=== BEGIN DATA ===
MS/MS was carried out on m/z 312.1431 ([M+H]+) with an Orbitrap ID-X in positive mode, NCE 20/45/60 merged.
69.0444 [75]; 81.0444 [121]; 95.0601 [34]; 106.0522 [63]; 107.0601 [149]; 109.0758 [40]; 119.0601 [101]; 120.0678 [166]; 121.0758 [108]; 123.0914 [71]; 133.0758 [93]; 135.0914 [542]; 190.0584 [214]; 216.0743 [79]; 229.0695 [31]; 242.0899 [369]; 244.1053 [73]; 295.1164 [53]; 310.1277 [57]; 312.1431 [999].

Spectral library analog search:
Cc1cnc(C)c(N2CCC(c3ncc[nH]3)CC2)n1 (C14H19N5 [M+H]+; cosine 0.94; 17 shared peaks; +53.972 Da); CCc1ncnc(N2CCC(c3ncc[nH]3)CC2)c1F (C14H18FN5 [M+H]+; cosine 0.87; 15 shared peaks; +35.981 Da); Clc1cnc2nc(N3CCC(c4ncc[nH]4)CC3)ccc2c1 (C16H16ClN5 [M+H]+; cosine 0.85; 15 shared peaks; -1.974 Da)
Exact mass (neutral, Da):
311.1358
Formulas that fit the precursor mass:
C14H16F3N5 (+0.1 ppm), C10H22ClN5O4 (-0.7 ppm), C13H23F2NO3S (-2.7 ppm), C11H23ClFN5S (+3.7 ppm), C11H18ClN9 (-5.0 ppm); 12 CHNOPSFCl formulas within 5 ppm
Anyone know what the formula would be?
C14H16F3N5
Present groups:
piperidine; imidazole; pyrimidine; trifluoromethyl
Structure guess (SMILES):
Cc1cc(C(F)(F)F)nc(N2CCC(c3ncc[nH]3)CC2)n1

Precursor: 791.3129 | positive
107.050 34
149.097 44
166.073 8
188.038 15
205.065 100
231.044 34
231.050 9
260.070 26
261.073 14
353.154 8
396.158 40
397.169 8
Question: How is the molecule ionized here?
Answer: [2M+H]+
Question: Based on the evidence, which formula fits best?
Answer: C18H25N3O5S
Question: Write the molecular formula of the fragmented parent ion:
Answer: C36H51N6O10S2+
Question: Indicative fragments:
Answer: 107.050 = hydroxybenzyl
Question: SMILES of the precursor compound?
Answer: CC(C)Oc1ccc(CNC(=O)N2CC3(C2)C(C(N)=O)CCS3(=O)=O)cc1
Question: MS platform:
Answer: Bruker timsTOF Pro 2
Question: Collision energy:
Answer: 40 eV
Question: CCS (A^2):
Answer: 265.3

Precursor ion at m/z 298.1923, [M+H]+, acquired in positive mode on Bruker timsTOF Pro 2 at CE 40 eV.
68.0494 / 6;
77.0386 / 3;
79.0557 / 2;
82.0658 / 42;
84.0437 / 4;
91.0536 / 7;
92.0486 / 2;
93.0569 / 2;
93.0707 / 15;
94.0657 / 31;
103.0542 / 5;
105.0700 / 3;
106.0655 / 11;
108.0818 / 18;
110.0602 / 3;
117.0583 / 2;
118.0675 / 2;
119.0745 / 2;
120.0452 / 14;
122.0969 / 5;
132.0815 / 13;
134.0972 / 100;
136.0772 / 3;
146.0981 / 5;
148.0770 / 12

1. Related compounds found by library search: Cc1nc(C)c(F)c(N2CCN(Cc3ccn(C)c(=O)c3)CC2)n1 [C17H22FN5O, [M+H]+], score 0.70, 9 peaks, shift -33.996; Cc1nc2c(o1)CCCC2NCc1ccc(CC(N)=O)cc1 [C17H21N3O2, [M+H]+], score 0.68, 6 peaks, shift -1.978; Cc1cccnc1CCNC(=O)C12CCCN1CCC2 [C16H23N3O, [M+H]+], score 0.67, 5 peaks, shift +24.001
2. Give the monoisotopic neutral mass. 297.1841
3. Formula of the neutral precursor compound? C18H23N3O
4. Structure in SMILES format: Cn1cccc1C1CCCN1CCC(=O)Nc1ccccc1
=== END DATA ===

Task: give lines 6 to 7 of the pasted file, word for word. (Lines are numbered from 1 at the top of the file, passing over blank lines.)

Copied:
311.1358
Formulas that fit the precursor mass: